Who sets the rules for dental infection control? [Week 1]
Many dentists and staff get quite confused about the rules for infection control.
The Dental Board is the government regulator of dentistry and they say that dental practices should use 3 documents to guide their infection control procedures.
The documents are:
- The Australian Standard for reprocessing instruments (e.g how you clean and sterilize instruments) . Unless you are a hospital you will use AS 4815. An alternative standarad is a new version of AS 4187. This is a very very hard standard to meet so just ignore it for now. SmartDentist subscribers have access to AS 4185 via their login. It is 97 pages long and was finished in 2006.
- Australian Guidelines for the Prevention and Control of Infection in Healthcare published by the National Health and Medical Research Council (NHMRC). This document is available online and was finished in 2010 and is 262 pages long.
- ADA guidelines for infection control. This has just been revised and is about 50 pages long.
So why have 3 documents, and why don’t they just tell us what to do?
- Each document is different. Yes, sometimes they can be interpreted to be in conflict or at least not clear about requirements.
- The easiest document to read and understand is the ADA guidelines.
ABOUT THE ADA GUIDELINES: Because the ADA is an organisation of dentists it is easy to understand that a government regulator would not be happy in just letting dentists decide on their own standards. Similarly the ADA looked at the other 2 documents which have wide ranging membership and tried to be practical and sensible in what it says dentists should do and use out of those other documents.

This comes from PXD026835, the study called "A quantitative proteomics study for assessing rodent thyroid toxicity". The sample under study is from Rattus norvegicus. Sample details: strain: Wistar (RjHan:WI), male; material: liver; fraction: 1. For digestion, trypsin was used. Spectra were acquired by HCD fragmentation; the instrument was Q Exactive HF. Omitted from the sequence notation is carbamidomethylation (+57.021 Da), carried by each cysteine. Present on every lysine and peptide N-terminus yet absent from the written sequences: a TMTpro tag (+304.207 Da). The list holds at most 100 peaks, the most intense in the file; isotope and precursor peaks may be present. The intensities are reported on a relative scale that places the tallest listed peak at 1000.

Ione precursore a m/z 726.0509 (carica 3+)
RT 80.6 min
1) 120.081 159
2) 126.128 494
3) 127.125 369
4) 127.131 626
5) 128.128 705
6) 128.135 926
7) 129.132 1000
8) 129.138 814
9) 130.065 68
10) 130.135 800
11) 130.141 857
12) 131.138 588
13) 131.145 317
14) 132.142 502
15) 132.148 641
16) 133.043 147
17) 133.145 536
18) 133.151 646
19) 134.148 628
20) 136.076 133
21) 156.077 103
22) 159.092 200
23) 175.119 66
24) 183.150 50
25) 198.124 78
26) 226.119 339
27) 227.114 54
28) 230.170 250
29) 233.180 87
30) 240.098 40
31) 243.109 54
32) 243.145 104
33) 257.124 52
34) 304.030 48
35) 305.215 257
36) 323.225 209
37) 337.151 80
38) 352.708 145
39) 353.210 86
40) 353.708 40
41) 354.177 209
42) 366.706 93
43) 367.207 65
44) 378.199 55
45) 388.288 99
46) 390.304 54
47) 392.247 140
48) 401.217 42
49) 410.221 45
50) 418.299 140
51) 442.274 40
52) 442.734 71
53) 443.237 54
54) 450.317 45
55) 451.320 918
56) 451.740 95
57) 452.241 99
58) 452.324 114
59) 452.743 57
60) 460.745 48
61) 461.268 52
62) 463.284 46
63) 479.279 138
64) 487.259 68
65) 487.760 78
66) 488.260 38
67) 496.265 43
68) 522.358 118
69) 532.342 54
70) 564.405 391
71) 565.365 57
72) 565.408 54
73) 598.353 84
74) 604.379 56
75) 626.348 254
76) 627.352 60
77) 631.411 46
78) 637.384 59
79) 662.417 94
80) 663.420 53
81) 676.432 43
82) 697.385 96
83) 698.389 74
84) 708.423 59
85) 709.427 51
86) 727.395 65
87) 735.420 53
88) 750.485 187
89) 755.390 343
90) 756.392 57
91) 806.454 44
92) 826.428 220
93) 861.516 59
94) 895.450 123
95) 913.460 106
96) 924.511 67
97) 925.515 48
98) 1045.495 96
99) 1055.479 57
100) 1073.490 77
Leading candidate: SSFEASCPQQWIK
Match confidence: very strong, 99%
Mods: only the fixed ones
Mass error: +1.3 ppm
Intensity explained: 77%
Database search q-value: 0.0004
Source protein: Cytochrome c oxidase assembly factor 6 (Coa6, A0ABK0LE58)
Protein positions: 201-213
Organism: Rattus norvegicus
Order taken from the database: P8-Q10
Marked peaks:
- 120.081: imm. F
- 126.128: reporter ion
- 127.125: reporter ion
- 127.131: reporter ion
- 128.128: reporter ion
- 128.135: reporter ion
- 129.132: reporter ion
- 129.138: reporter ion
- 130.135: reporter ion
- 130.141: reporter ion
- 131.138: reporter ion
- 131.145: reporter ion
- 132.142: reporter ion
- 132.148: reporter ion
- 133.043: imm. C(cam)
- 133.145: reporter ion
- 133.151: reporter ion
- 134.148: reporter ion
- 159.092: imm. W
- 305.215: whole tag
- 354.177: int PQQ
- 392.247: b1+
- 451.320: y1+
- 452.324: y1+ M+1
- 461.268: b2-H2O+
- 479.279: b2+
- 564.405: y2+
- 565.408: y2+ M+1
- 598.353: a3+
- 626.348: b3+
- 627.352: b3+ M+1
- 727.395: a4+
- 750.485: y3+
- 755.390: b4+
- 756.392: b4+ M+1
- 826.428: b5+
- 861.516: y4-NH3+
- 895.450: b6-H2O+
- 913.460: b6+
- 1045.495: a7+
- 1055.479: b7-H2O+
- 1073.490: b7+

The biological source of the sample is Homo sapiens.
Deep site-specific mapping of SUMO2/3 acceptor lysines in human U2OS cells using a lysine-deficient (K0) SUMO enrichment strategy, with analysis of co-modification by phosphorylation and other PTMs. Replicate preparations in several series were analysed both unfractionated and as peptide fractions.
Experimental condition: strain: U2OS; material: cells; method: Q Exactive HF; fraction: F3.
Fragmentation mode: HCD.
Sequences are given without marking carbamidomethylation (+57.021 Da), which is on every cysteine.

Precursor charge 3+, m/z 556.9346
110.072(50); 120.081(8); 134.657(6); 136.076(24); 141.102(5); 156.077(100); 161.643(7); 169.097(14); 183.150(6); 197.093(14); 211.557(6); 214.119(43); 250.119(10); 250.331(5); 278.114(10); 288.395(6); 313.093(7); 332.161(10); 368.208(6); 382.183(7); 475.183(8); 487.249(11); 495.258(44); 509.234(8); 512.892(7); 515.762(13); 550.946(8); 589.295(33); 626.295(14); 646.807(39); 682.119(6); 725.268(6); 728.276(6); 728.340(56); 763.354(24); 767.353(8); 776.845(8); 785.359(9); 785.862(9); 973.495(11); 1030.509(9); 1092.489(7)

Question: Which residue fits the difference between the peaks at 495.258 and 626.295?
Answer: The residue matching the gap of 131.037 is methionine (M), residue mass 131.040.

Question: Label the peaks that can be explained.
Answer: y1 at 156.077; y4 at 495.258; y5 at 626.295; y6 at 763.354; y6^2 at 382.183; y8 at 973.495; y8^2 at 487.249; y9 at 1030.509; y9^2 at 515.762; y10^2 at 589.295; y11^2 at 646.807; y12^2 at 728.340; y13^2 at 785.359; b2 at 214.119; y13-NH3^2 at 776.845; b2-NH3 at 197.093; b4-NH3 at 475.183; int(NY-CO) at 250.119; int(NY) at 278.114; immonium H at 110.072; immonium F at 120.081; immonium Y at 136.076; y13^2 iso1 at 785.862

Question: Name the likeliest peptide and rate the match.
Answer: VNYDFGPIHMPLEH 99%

- These documents are the source to go to if you are in dispute about what should be done in your practice.
- You DON’T really want people to tell you exactly what to do because they don’t work in your building, with your equipment, with your staff or know exactly how your workplace functions. For example; in a big hospital do you need a first-aid kit when staff have access to emergency hospital care; do you need a designated spill kit for large spills of blood in a suburban dental clinic.
- *When a sales person say…the ADA now requires you to ‘x’ then ask them to show you in the ADA guidelines before you buy their sales item. The ADA is not the government or controling body of dentists. They are a voluntary organisation.
Order of priority (by me)
- ADA guidelines: if that still does not solve your dilemma then –
- NHMRC guidelines for an overview of concepts and information apon which to base a decision.
- AS 4815 on technical requirements for sterilising and record keeping – just remember that it is nearly 20 years old and some things weren’t even invented e.g. USB sticks instead of printers.
NOTE: For those that play tennis, have a hit of golf or drive –
- Rules of Tennis – 30 pages
- Rules of Golf – 208 pages
- Road Rules NSW – 188 pages